Tag: Dan Hamhuis

Buffalo Sabres v Columbus Blue Jackets

Columbus’ Bjorkstrand named WHL Player of the Year


It’s been quite the year for Oliver Bjorkstrand.

Bjorkstrand, Columbus’ third-round pick (89th overall) at the 2013 NHL Entry Draft, capped off a banner 2014-15 campaign by winning the WHL’s Player of the Year award, becoming just the second European player to ever capture the trophy.

(Past WHL POY winners include Sam Reinhart, Jordan Eberle, Karl Alzner, Dan Hamhuis and Jarome Iginla.)

The 20-year-old Dane scored a whopping 63 goals and 118 points in just 59 games this season. He also set some league history by scoring 50 goals in 50 games, becoming the first WHL player to accomplish the feat since Anaheim forward Emerson Etem did it for Medicine Hat in 2011-12.

Bjorkstrand participated with Columbus in training camp and the preseason before being returned to Portland, and also logged time with the Danish team at the 2015 World Juniors. There, he led the Danes to their first-ever win in tourney history, scoring five points in five games.

He’s currently participating with Denmark’s national team at the World Hockey Championships in the Czech Republic, and will (presumably) get a good look at cracking the Blue Jackets roster this fall.

Crosby to captain Canada at Worlds

Canada forward Sidney Crosby warms up before a men's ice hockey game against Austria at the 2014 Winter Olympics, Friday, Feb. 14, 2014, in Sochi, Russia. (AP Photo/Mark Humphrey)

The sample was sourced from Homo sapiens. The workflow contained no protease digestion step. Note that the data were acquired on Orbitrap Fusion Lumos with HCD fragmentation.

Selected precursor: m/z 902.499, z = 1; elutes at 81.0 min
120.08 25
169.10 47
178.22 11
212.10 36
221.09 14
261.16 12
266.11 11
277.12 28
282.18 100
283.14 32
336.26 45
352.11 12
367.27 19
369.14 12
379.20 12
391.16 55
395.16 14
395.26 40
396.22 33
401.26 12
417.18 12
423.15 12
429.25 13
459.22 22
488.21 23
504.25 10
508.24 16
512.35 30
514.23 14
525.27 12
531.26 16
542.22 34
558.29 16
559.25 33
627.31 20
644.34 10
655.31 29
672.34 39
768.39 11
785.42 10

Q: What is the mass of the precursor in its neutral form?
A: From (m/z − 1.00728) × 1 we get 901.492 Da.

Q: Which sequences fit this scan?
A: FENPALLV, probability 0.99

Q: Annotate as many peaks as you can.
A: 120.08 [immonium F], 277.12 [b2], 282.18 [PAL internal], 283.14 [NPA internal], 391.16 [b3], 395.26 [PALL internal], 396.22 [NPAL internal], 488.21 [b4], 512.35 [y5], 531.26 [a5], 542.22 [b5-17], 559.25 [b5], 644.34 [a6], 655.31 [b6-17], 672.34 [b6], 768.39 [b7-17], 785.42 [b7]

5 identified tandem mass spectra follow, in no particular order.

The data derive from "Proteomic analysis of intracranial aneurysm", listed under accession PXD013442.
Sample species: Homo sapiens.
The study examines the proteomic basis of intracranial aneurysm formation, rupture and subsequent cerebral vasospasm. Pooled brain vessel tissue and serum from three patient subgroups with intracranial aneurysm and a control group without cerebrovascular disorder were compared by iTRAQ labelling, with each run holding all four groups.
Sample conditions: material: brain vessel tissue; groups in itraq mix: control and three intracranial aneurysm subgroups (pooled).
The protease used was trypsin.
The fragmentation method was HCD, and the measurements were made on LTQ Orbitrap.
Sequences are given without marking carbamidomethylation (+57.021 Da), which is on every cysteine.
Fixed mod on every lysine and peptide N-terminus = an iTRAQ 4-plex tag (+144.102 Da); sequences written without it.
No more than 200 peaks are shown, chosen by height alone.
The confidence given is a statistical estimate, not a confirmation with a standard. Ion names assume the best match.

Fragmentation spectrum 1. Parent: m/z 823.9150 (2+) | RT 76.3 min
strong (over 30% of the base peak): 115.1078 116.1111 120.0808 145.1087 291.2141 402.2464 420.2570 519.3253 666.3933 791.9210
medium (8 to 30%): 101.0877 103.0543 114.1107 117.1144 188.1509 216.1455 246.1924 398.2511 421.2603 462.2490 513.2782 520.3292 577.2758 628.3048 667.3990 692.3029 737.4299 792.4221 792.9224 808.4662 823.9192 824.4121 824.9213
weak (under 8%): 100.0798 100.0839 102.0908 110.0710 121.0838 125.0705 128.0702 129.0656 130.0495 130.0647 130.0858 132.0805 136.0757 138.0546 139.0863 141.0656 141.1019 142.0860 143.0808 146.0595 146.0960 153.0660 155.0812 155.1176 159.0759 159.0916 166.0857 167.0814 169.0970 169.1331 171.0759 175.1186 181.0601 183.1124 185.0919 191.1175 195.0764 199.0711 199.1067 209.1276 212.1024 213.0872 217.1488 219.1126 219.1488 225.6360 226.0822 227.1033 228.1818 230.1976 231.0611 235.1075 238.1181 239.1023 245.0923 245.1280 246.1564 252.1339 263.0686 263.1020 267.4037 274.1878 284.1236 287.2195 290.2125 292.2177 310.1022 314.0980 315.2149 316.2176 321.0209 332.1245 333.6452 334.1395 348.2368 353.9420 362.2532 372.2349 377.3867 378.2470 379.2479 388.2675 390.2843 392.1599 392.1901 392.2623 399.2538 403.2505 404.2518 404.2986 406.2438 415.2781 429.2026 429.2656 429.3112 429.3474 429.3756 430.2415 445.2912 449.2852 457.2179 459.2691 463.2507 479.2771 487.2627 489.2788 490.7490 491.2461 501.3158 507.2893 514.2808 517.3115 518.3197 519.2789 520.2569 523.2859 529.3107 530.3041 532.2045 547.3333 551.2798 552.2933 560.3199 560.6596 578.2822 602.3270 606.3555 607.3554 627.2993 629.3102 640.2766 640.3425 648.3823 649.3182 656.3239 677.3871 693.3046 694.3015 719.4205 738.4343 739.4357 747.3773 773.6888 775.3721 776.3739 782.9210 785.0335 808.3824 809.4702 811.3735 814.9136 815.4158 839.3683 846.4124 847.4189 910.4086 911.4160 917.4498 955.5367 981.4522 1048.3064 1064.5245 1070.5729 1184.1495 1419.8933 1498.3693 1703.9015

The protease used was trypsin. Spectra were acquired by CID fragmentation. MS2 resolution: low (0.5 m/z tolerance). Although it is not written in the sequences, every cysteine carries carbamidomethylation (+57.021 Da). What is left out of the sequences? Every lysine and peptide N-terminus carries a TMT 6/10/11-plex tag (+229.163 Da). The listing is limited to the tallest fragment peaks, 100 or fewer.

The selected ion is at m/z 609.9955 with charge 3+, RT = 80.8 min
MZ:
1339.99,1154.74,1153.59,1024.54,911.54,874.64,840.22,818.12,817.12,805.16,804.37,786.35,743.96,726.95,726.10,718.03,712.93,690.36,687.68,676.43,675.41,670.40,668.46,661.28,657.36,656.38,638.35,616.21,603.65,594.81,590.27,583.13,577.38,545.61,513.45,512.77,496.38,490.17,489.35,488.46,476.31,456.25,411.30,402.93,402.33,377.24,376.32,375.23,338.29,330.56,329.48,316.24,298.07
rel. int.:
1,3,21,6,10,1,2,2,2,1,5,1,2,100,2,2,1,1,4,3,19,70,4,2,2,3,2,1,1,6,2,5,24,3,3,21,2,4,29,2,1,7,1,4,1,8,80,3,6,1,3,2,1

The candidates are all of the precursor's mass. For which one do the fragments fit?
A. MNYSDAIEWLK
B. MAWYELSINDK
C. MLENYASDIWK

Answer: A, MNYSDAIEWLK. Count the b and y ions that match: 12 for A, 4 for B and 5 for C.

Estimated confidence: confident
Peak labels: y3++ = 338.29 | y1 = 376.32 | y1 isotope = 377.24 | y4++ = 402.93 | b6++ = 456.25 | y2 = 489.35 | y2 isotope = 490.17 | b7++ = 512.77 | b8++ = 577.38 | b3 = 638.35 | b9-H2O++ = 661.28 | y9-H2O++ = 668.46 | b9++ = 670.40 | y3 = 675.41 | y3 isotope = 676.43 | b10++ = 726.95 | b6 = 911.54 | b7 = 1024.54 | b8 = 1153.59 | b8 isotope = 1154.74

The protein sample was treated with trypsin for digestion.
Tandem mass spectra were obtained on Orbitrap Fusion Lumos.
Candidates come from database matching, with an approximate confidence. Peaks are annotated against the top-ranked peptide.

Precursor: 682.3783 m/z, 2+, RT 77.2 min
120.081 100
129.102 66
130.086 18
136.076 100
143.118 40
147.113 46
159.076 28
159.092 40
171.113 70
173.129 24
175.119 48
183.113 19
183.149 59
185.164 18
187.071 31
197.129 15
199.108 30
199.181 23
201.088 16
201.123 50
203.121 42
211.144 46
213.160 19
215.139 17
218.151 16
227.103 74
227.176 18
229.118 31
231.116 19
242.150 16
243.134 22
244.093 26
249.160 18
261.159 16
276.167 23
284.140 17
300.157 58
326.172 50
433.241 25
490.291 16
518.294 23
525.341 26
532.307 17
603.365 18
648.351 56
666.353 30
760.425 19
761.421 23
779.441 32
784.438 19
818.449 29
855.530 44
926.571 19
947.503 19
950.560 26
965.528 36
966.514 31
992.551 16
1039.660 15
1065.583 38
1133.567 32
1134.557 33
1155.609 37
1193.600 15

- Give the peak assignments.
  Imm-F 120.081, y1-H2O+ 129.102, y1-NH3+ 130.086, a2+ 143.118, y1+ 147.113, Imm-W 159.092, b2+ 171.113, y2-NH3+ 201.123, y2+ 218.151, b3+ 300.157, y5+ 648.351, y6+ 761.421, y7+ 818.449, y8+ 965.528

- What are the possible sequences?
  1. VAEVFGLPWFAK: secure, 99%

Sidney Crosby will once again wear the “C” internationally — on Thursday, it was announced that Crosby will captain Team Canada at the upcoming World Hockey Championships in the Czech Republic.

Dallas’ Jason Spezza and Vancouver’s Dan Hamhuis will serve as alternates.

Crosby, 27, previously captained Canada to gold at the 2014 Winter Olympics in Sochi. He’s also twice served as an alternate for his country — once at the Worlds in 2006 (when he scored 16 points in nine games, becoming the youngest scoring champ in tourney history) and again at the ’10 Olympics in Vancouver, where he was part of a leadership group that included captain Scott Niedermayer, and fellow alternates Chris Pronger and Jarome Iginla.

Crosby famously scored the “golden goal” for Canada at those Vancouver games, potting the OT winner in the tournament finale against the United States.

Despite ‘step in the right direction,’ do Canucks need to alter core?

Phoenix Coyotes v Vancouver Canucks

Should the Canucks stick with the same core of veterans that hasn’t been past the first round of the playoffs since nearly winning the Stanley Cup in 2011?

That was the big question today in Vancouver, as said core was grilled by reporters following a six-game loss to Calgary.

“When you don’t win, everything’s probably up for questioning,” said veteran defenseman Dan Hamhuis, who, like d-man Kevin Bieksa, has one year left on his contract before he can become an unrestricted free agent.

“It seems to be a popular question we keep getting all the time. I think our core’s been good. It’s a solid group of guys. I still think there’s lots of years ahead of us.”